Tuesday, September 28, 2010

Catechin and Epicatechin



We’ve all heard of these two phytochemicals as beneficial components of our favorite foods: tea, wine and chocolate! These molecules are part of a large family called flavonoids. Notice the 3 ring structures in the diagram; this is what makes these two molecules a flavonoid. More specifically, they are flavanols. The -ol just refers to OH group that you see on the lower right portion of the molecule. Anything that has an OH group is considered an alcohol and the name of the molecule typically ends with –ol as does flavanol. The most common alcohol, ethanol, also ends with –ol and catechin can more correctly be called catechol.

Catechin and epicatechin are isomers which mean they have the same molecular formula (count the number of carbons, hydrogens and oxygens!) but have a different structure or arrangement of those atoms. With catechin and epicatechin the difference lies in the OH group we just spoke of. It is below the plane in epicatechin and above the plane in catechin which is indicated by either the dashed or solid line.

The more correct name for catechin is: 3,3’,4’,5,7-pentahydroxyflavan. Another example of why the phrase 'if you can’t pronounce something it isn’t good for you' just isn't true!
Oftentimes catechins will be attached to a sugar molecule and are referred to as O-glycosides. Products that are high in catechins and epicatechins have been found to have protective effects toward heart disease. Newer research has shown that these compounds are protective for the skin, providing photoprotection and improving the appearance and hydration of skin. Tea, both green and black, may also protect against skin cancer. Apparently, flavonoids have the ability to absorb UV light which may make them a useful ingredient in sun screens and other skin care products. These chemicals are a great addition to a skin care product to protect skin.

Saturday, September 18, 2010

Do you know this herb? Horsetail

I was asked to make an herb blend that was rich in minerals so of course my first thought went to horsetail (Equisetum). I don't grow horsetail but remembered seeing it once when walking along the irrigation ditch road here. There it is, growing in the grass alongside the road.
Horsetail is rich in a number of minerals including silicon, manganese, magnesium, iron, and copper. Besides minerals it is rich in saponins and flavons (a flavonoid). Horsetail has been said to increase circulation and strengthen connective tissue. One study found that a plant complex containing horsetail inhibited elastase enzymes (in vitro) and when it was applied to the skin at 5% as part of a cream, wrinkles on the face were reduced.

Silicon is thought to be important in development of connective tissue and play a structural role in these tissues which include bone, tendons, skin, hair and nails. Because of this it may also be important in preventing osteoporosis. Although horsetail contains more silicon than any other plant it can also be found in grains, hops (beer), cucumber and tomatoes.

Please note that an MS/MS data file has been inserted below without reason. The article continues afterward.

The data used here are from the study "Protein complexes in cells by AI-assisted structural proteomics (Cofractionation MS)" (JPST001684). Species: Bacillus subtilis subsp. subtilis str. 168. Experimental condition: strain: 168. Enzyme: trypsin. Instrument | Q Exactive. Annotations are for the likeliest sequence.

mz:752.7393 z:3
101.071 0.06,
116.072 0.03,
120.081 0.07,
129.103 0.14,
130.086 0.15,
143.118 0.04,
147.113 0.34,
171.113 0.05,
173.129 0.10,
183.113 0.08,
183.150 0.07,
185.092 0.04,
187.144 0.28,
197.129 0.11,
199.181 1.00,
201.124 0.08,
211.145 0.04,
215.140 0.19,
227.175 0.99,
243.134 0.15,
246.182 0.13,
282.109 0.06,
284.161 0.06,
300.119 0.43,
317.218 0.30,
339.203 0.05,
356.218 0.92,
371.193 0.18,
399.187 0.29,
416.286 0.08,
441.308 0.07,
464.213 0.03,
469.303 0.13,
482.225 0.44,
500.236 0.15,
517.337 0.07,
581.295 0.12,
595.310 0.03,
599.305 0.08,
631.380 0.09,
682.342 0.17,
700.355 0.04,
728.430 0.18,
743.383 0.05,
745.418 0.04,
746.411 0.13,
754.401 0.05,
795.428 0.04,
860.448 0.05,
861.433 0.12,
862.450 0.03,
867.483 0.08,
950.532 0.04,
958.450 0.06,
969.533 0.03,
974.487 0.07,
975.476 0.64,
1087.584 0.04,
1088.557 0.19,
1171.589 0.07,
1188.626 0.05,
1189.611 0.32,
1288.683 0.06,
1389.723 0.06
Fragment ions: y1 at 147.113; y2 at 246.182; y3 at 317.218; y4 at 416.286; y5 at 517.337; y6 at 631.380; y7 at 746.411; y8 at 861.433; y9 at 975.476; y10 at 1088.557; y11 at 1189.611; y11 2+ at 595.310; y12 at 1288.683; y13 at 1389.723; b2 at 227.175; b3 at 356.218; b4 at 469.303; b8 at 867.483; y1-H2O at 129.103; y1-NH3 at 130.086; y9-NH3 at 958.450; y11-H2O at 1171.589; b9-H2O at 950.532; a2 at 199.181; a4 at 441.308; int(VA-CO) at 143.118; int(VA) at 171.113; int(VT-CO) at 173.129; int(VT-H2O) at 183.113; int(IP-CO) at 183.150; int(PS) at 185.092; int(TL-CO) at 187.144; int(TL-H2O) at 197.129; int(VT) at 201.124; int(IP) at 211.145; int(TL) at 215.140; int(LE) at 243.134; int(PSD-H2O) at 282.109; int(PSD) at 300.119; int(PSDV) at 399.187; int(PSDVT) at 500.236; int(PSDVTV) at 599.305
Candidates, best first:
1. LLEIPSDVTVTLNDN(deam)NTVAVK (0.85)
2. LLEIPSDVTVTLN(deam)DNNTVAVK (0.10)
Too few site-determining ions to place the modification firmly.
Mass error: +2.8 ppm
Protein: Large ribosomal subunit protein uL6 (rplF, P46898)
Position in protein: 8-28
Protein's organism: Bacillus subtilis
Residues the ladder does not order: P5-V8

Well, I cut enough horsetail to make quite a bit of extract and when I got home I found this horsetail!
Come on, you know you want to laugh!
I'll tell you about the other herbs in this mineral complex later.

Benaiges A, Marcet P, Armengol R, Betes C, Gironés E., Study of the refirming effect of a plant complex. Int J Cosmet Sci. 1998 Aug;20(4):223-33.

Sunday, September 5, 2010

Joys of Summer; Elderberries

Its hard this time of year to find time to blog. We are bringing in the harvest and enjoying good meals filled with fresh foods. This week we had gazpacho, pesto, grilled vegetables, squash soup and baked apples as well as many fresh Colorado peaches. We are also trying to make sure we have enough herbs harvested and dried for the winter; plantain, mint, comfrey, red clover, feverfew and calendula are herbs I am focused on now.

Today I just picked the first of the elderberries and wow, this plant is loaded with berries this year. Did you know elderberries contain a chemical that inhibits viral neuraminidase, the same activity found in the antiviral drug Tamiflu? Neuraminidase is a viral enzyme that is essential for viral replication so by inhibiting this enzyme elderberries can inhibit replication of viruses that cause colds and flu. In my opinion it is the best anti flu medicine available - whats more - it actually tastes good. I'll make both a syrup of elderberry to use as a cough medicine and I'll make a tincture of elderberry to take during the winter if I come down with a cold or flu. I also use elderberries in my ThymaFlu product for colds and flu. You can also make a nice cordial from elderberry to sip on (for medicinal purposes). Elderberries and other fruits are rich in anthocyanins, a great antioxidant. Ingestion of berries in general has been linked to decreased rates of cancer and heart disease. Topically elderberries have been used in wound healing, to promote skin health and to lighten and brighten the skin. I hope you are enjoying the gifts of your harvest whether you've grown it yourself, wildcrafted it or bought it at your local farmers market.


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